This topic brings me back a couple of decades. I was in a lecture hall at college, and the audience was college-aged students and senior citizens who were participating in a summer program. The presenter asked the audience what we all took to be a rhetorical question, “Why do we self-sabotage?” But a quiet voice from the audience, coming from an eighty-year-old woman with a German-Jewish accent, answered out loud, “I don’t know.”
The surprise of hearing her answer out lout and sweetness of her voice have stuck with me. In the moment, I was surprised. Twenty-year-old Laura thought that by eighty, everyone would have an answer—or a better way!
Yet, here I am, at mid-life, reading books on the topic. In fact, PQ is my latest training program. We all know about IQ and EQ, and now there’s PQ, or Positive Intelligence. This measure of “mental fitness” was the subject of our book club talk this month. Janice Shack-Marquez led the discussion and shared highlights from the book Positive Intelligence by Shirzad Chamine.
At the core of Chamine’s work is the premise that, the reason why so many of our attempts at self-improvement fail, is that we sabotage ourselves.
PQ is learning to put your mind to work in service of your best interest. And to end the self-sabotage.
What kind of self-sabotage is Chamine referring to? It’s the moments you tell yourself you are not good enough to go up for promotion, the times in which you avoid a task or avoid conflict, the achievements you go after only to earn other’s acceptance or approval, etc.
These are concepts we all grapple, with, and they are certainly present for many of the leaders I work with in coaching and training programs. What is quite useful about the PQ model is the language that describes what the mind is doing. Chamine puts a little twist to his explanation of each saboteur and highlights the “lie” that each saboteur tells. For example:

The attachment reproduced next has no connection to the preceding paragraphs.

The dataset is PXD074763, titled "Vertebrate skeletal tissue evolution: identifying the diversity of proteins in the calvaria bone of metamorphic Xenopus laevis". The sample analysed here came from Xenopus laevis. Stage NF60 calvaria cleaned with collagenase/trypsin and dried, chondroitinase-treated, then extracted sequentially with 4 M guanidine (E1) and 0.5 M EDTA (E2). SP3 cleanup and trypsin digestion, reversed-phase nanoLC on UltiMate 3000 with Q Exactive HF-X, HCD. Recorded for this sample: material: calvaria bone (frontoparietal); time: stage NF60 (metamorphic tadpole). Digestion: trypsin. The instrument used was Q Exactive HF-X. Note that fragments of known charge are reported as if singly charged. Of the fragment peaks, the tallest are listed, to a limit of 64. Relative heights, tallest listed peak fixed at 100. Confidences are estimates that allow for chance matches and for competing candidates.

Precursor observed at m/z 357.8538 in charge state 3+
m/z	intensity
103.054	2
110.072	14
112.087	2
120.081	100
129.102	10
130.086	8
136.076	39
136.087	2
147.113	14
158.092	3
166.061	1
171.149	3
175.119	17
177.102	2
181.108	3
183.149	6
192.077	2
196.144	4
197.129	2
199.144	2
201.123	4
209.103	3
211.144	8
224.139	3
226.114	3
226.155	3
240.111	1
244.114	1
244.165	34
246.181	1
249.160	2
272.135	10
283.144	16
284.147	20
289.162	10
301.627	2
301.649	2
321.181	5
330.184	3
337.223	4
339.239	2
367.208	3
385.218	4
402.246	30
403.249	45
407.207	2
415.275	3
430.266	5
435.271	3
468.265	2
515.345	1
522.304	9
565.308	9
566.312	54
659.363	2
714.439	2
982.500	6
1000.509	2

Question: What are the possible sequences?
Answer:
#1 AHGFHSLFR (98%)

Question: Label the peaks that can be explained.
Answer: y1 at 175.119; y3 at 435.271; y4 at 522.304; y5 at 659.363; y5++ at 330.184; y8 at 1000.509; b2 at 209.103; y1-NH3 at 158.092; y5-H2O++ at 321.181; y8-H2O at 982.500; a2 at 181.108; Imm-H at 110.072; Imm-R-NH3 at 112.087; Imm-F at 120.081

The vocabulary of “saboteurs” and “lies” are incredibly useful.
When we label something, we are better able to identify it and to do something about it—as individuals and in a group setting. The simple fact that we are aware that these mind patterns exist will make us notice when we fall into the patterns, and better equipped to subvert the self-sabotage. I’ll share two examples.
First, an example from the perspective of an individual leader.
You are in a difficult situation and are trying hard to be accommodating. Relationships are important to you, so you put others first. In fact, you’re going out of your way to honor others’ preferences and perspectives. Yet no one recognizes your efforts, and you become resentful! While your initial goal was to strengthen relationships, you now are left feeling disconnected and resentful.
Here's an example in a group setting.
Teams can also display patterns and fall into habits that self-sabotage. Envision a team that is overly focused on quality. They are perfectionists, and that’s a source of pride, but it also prevents them from making decisions, and from taking action. One solution is to notice the pattern and call it out. Raising awareness will help the team be more productive and spend fewer cycles spinning on small improvements.
The book and PQ program goes into greater detail about how to build your mental fitness, but noticing is a great first step. If you are interested to learn more, check out the notes from book club and the PQ online self-assessment (free online at this link).